Thursday, June 30, 2011


Whether you're a diehard Top Chef fan or you've never watched an episode, you can find something to love at Graffiato - Top Cheftestant Mike Isabella's new restaurant on 6th Street behind the Verizon Center.

It's hard to get better press for the opening of your new restaurant than to be a finalist on Top Chef All-Stars. (Not that Mike's resume needed it after being the executive chef at Jose Andres' Zaytinya) His runner-up finish a few months ago caused people across the area to wait on the edge of their seats for him to fling open the doors of his new Italian-inspired restaurant. I, for one, jumped on Opentable as soon as I heard the announcement that opening day would be June 23rd. Luckily we scored a reservation for dinner on their first Sunday of operations.

This isn't some generic restaurant that Mike slapped his name on. It's like Mike in restaurant form: loud, casual, slightly goofy, with a focus on rockin' food. Case in point, I don't know whether Mike picked out the t-shirts that the waitresses wear, but the v-neck was so low. Maybe it's related to that awkward Top Chef moment where Padma said she wanted to motorboat Mike's cousin Antonia? Moving on...

After waiting a few minutes in the downstairs bar area and watching Mike dart around the kitchen like his hair was on fire, we were led upstairs to our table.

The upstairs dining room, featuring a second open kitchen, was packed. As we got settled, Jesse Sandlin from Top Chef: Las Vegas (Mike's season) sat down at the table next to us. Bryan Voltaggio was also in the house (according to Twitter) earlier in the evening. What a night for a Top Chef fan!

Graffiato is in full compliance with the new DC law mandating that every new restaurant serve small plates. OK, maybe it's not a law, but it sure feels that way. However, so many dishes on the menu looked tasty that I was glad he went the small plates route that allows diners to sample a variety of things. We each ordered the Chef's Tasting Menu. For the reasonable price of $45 per person, we were treated to a parade of eight dishes plus bread and two small desserts.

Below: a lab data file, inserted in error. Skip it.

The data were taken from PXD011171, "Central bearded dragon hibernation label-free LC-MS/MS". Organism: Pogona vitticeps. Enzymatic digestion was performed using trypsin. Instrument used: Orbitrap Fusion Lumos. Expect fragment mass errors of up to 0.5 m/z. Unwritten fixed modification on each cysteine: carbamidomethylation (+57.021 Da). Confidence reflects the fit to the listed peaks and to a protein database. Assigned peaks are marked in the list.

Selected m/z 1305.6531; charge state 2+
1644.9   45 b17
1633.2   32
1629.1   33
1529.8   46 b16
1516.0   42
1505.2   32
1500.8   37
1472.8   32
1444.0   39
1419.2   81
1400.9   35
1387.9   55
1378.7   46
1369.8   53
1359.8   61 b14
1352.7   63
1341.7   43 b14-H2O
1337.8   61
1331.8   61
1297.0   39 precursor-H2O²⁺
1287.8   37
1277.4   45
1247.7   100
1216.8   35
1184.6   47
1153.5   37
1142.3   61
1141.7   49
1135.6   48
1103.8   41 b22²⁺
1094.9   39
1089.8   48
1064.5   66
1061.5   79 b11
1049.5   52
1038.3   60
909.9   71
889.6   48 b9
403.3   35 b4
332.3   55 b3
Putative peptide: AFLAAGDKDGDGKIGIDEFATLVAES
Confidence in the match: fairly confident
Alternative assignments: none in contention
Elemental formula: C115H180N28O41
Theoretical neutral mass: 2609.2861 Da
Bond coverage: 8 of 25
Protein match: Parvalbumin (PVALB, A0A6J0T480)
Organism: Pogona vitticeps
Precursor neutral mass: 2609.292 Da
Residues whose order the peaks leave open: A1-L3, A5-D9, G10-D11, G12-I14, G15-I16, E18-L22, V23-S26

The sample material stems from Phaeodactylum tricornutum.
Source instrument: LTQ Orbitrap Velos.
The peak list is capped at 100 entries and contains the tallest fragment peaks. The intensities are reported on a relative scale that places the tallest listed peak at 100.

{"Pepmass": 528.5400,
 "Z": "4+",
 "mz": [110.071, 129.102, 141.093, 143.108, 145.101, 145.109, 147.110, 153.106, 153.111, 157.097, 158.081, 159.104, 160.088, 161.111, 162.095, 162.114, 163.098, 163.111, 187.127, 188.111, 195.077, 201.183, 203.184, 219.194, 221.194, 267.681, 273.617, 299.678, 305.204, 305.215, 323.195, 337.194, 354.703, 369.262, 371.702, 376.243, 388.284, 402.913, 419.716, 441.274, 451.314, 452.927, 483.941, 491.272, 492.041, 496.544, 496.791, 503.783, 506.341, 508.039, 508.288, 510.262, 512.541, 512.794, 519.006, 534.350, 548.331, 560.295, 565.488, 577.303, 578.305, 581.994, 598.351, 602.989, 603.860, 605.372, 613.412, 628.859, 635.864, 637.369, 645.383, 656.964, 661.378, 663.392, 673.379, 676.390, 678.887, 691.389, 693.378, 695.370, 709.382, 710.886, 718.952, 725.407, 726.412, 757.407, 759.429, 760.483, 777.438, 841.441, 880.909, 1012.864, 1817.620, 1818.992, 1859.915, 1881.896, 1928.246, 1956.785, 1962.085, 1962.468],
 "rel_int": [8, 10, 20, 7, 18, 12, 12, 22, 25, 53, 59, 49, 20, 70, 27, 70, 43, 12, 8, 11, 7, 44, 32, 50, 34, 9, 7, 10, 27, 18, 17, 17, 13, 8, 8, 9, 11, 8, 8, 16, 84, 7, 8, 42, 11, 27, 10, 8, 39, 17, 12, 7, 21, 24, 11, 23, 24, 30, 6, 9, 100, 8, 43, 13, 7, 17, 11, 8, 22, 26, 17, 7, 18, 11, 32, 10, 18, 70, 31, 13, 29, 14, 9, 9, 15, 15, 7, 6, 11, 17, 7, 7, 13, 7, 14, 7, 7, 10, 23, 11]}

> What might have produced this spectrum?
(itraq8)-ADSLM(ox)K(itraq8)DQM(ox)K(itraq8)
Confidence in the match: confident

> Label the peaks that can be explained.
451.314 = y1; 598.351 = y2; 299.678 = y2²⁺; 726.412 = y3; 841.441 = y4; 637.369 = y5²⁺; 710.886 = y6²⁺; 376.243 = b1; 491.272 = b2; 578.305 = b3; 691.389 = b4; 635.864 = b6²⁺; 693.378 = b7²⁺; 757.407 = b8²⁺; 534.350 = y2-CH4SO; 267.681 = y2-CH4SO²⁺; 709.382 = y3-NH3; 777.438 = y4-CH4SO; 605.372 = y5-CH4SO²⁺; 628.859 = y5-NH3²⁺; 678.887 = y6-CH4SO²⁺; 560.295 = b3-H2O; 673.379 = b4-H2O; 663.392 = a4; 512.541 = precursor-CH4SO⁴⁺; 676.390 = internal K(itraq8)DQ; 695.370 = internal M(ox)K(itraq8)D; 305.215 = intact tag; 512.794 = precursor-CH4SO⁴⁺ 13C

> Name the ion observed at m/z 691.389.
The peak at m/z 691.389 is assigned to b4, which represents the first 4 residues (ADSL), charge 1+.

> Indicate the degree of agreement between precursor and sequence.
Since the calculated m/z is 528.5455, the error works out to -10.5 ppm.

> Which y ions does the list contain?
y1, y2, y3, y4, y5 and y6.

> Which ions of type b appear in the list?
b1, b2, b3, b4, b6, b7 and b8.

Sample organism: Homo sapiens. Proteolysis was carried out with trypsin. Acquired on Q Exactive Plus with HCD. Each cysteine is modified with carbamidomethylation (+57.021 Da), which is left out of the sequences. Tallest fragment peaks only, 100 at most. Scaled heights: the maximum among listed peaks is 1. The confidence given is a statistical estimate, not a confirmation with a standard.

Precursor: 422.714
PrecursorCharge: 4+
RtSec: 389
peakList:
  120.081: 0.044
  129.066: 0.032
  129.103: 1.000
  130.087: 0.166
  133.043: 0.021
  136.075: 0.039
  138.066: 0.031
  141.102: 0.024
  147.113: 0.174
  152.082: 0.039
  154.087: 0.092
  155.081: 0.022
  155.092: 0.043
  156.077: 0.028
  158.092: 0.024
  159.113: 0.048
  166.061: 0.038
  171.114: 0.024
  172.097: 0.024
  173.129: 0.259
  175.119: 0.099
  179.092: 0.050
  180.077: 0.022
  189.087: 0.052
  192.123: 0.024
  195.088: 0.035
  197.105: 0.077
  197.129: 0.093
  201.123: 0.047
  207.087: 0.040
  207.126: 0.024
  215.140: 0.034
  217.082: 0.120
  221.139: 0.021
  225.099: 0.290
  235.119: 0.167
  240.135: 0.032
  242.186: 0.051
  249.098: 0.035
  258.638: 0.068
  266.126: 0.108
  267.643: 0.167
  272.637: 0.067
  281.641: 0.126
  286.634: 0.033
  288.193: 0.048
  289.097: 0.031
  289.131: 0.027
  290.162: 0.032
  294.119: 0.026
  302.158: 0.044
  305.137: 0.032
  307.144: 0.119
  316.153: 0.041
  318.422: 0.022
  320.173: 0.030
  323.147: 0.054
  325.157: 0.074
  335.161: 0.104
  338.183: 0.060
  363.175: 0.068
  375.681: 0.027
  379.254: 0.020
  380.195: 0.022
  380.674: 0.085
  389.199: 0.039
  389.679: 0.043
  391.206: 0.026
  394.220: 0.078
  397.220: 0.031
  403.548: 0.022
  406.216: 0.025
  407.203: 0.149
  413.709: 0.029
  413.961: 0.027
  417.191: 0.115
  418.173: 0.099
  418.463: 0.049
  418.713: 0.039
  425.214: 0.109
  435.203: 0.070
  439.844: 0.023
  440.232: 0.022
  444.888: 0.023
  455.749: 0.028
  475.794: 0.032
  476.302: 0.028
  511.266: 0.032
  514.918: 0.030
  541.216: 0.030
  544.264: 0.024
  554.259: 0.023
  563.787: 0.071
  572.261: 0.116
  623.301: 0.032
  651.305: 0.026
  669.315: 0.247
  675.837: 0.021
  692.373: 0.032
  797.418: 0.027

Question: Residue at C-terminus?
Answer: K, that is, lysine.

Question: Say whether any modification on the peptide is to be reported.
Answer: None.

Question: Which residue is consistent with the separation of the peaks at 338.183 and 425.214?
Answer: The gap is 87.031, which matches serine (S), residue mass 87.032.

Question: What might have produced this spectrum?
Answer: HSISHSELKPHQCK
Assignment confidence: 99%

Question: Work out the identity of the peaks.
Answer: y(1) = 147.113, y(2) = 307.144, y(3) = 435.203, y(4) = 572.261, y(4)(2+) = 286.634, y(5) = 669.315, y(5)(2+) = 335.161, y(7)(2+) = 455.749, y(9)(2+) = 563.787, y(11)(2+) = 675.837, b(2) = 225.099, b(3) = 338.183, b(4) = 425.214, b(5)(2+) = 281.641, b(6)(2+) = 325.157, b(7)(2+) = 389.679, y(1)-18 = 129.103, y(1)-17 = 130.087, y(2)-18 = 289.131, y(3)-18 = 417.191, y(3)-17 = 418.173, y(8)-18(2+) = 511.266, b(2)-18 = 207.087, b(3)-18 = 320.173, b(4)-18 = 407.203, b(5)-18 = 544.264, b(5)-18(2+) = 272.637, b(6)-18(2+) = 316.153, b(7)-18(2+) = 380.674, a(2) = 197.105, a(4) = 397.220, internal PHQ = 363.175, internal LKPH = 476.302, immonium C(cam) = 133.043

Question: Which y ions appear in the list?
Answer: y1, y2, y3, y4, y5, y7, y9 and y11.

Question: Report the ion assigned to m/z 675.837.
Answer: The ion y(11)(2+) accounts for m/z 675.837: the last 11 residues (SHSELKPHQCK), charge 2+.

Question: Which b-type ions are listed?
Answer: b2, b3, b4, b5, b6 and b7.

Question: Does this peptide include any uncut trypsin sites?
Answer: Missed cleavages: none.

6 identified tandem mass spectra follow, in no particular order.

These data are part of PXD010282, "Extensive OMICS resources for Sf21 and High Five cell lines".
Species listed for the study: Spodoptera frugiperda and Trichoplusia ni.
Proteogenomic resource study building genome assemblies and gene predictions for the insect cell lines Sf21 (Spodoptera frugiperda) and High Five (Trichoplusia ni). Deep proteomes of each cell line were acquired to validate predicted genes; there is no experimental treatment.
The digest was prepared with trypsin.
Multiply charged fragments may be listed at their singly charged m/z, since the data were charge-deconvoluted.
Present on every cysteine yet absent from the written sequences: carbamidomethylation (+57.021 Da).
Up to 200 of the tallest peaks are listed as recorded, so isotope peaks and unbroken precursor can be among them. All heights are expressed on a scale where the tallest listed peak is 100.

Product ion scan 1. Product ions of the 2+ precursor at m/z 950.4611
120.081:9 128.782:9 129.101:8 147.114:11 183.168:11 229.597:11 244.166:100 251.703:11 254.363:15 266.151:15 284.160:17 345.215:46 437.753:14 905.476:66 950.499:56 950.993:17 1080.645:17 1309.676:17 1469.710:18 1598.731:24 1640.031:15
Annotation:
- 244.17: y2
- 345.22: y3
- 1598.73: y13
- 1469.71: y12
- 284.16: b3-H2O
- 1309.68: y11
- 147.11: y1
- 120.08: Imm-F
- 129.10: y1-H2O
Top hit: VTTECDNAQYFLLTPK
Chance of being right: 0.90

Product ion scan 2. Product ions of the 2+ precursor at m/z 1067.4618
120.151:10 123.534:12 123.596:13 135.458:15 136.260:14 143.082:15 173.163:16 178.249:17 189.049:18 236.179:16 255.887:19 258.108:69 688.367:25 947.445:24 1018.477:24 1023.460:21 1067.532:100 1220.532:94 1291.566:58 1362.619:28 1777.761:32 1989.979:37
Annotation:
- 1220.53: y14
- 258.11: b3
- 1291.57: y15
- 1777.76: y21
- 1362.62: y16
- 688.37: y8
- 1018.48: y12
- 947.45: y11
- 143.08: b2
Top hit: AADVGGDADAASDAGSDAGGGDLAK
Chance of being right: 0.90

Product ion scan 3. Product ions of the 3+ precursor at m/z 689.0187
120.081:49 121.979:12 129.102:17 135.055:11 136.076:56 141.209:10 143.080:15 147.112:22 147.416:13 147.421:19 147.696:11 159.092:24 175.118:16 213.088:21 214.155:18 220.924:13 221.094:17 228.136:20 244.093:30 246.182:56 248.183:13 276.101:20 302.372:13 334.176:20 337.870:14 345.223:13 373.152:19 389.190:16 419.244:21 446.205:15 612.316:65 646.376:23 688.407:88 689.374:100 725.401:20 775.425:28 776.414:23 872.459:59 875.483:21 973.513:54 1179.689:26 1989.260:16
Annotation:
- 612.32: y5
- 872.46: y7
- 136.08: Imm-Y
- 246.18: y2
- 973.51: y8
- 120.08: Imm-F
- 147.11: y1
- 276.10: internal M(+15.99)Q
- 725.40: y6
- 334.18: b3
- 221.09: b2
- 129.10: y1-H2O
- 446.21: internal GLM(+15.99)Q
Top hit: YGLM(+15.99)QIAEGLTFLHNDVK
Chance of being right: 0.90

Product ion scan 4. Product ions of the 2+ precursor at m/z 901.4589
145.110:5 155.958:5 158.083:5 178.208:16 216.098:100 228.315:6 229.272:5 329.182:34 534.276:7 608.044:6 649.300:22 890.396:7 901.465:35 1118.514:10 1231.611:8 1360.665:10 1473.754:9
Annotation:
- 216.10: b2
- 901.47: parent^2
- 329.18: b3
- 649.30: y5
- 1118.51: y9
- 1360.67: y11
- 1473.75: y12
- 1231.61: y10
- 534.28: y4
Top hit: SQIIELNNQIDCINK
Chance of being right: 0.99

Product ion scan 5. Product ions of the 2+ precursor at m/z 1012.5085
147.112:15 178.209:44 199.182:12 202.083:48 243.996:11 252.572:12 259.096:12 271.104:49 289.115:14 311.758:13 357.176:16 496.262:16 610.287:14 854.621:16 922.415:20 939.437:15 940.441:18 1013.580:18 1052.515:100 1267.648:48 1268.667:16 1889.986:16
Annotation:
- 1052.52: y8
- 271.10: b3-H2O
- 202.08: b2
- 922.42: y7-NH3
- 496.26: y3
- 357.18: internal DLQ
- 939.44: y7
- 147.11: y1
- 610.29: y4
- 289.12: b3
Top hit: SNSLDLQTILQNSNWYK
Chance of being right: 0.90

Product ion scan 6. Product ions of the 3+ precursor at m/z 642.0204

Starting off the evening were the blistered sweet peppers with smoked paprika and capers (top, right) and the honey glazed cipollini onions with rosemary and onion seeds (bottom, right). The dishes were served with an above average bread basket (it better be when you charge for it) with olive oil "jam" and a ricotta mixture that tasted like lemon cheesecake. The peppers were great spread on the bread and they had such a fun tangy flavor that I almost forgot I don't like capers. The onions were the star of the evening. The sweet honey glaze made them melt in our mouths and the accompanying cloves of sauteed garlic went down like candy. Fresh breath be damned, this was a fantastic dish.

Next is what I can best describe as a pig on a cake plate. The selection of three hams was a pork lover's dream. I was especially fond of the ruby red prosciutto.

Because Mike Isabella doesn't always like playing by the rules, he put a pizza on his Chef's Tasting Menu. Forget the tiny bites of fanciness served on a tiny spoon. At Graffiato, tasting the menu means tasting one of their wood fired pizzas. We tried the Countryman, topped with black truffles, fontina, and a duck egg. The egg is served runny and your server will break the yolk at your table and spread the egg evenly around the pizza so everybody gets a bite. The crust was light, but the flavors bold. Even B, who has a serious aversion to eggs, gave it two thumbs up.

The pizza was served at the same time as a bowl of wood roasted mushrooms. Not the most memorable dish, but a good break in between the pizza and pasta courses.

From the pasta menu we enjoyed the sweet corn agnolotti which elicited a fist pump from B. Perfectly pillowy pasta delicately wrapping its arms around the juice from fresh sweet corn. Pine nuts added a crunchy element that turned this dish up to an 11.